He said that large businesses have longstanding partnerships with steamship lines that want to maintain their business. They are also offered cheaper prices and more containers than smaller businesses, which often rely on logistics brokerages for maritime transportation.
"Small businesses are being screwed … Nike and Danner may not get 10 containers a month allocation, (but) at least they get some at a reasonable price — not $20,000. Others have to pay market price and that's $20,000 for a 20-foot container," Wong said.
April Garstin, former manager at Lake Oswego's Gemini Bar & Grill, said the hospitality industry has been facing shortages as well.
This fall, Garstin said there were "bizarre" shortages every week — and it wasn't consistent. Garstin noted at the beginning of the pandemic, there were shortages of personal protective equipment, cleaning supplies and toilet paper. Now, the shelves are fully stocked with those items, but she's noticed a lack of various food items.
Garstin noticed difficulties obtaining pint glasses, certain types of tequila, limes, cherries and olives, among other food items.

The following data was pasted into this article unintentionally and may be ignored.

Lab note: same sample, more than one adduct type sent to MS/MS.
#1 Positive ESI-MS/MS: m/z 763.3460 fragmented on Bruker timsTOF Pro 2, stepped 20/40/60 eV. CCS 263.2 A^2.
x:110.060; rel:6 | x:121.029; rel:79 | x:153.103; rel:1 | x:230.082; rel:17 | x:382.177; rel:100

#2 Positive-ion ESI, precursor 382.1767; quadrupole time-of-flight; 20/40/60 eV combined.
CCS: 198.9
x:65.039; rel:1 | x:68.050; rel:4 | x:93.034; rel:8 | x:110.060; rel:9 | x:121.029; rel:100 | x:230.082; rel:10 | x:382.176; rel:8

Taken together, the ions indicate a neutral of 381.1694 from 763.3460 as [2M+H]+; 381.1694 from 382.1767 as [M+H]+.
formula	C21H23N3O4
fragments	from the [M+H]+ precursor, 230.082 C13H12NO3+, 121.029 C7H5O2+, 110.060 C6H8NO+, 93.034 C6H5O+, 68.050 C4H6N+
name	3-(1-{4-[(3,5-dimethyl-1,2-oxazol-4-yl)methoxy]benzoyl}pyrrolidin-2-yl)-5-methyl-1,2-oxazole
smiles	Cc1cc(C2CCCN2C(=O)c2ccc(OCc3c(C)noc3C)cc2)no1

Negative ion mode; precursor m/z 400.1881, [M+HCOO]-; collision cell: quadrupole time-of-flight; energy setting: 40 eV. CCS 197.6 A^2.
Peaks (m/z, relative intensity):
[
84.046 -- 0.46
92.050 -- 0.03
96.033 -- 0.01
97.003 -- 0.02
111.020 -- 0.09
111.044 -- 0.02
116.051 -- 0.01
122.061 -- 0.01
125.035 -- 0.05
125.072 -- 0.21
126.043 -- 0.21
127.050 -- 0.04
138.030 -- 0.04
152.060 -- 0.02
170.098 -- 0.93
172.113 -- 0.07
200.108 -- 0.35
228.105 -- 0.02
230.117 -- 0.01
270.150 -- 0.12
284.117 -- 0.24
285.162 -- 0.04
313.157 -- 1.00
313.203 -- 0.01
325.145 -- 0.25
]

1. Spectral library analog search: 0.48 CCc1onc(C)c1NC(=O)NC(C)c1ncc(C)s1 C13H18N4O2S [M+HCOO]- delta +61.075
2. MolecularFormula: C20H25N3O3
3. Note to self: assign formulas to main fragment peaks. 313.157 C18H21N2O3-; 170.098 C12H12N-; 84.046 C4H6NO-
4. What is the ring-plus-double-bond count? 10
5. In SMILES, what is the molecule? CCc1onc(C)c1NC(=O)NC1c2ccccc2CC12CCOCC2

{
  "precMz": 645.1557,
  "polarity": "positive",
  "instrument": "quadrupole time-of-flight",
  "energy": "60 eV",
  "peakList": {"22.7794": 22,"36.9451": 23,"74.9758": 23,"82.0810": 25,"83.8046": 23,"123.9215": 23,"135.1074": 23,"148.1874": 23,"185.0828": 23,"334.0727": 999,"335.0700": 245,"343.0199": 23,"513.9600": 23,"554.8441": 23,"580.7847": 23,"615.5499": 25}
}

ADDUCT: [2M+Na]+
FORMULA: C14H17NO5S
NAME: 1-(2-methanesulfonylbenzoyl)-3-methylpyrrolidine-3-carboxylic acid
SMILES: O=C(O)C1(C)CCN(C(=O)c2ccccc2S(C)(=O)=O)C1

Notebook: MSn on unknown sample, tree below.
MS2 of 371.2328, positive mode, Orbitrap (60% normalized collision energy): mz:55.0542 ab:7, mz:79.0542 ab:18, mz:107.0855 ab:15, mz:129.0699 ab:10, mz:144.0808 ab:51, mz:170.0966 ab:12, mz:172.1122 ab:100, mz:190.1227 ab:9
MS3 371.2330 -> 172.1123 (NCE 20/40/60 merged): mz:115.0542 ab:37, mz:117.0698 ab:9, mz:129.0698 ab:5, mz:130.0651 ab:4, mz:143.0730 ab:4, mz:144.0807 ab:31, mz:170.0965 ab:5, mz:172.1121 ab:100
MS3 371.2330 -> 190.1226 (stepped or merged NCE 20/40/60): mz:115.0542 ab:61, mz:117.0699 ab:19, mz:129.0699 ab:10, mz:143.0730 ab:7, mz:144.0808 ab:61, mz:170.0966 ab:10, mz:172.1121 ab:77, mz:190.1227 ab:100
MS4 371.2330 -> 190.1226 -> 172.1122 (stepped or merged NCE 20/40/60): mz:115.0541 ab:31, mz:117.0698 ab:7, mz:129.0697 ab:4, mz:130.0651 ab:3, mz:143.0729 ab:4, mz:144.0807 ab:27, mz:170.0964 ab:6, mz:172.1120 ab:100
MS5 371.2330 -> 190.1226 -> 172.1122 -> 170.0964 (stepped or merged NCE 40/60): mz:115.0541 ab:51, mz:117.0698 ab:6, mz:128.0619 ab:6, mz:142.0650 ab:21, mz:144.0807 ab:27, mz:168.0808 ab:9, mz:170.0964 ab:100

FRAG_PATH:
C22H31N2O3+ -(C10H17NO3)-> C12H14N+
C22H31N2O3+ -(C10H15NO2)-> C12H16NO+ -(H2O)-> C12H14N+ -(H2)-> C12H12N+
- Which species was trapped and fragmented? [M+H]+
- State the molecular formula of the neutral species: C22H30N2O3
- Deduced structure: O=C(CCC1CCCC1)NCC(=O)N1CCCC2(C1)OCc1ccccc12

"Then (with) some of the things you do get, the prices are jacked up so high," Garstin said. "That is by far one of the hardest things to deal with right now."
Shawn Nili, the owner of NW Rugs & Furniture in Wilsonville, said orders that once took four-to-six weeks to arrive are now taking six months. Not to mention it's costing them $20,000 per container, up from around $2,000 prior to the pandemic.
"Normally shipping of the merchandise was between 5-10% of whatever you buy. Right now some of them go almost over 100%. The shipping costs more than the merchandise in the container," he said.
Nili, whose business buys from companies in India, Pakistan, Turkey and China as well as within the United States, said that even domestic distribution is impacted because the furniture factories often buy their materials from overseas as well.
Preparation, he said, has been a business-saver.
"One of the things we did when we saw the pandemic happening was we ordered a lot of merchandise — rugs and furniture. We are probably one of the few or only who have the merchandise for people to take home," Nili said.
Jarvis added that the buildup at the ports has led to inefficiencies for truck drivers as well, oftentimes forcing them to wait for hours to pick up the goods they need to bring to their destinations.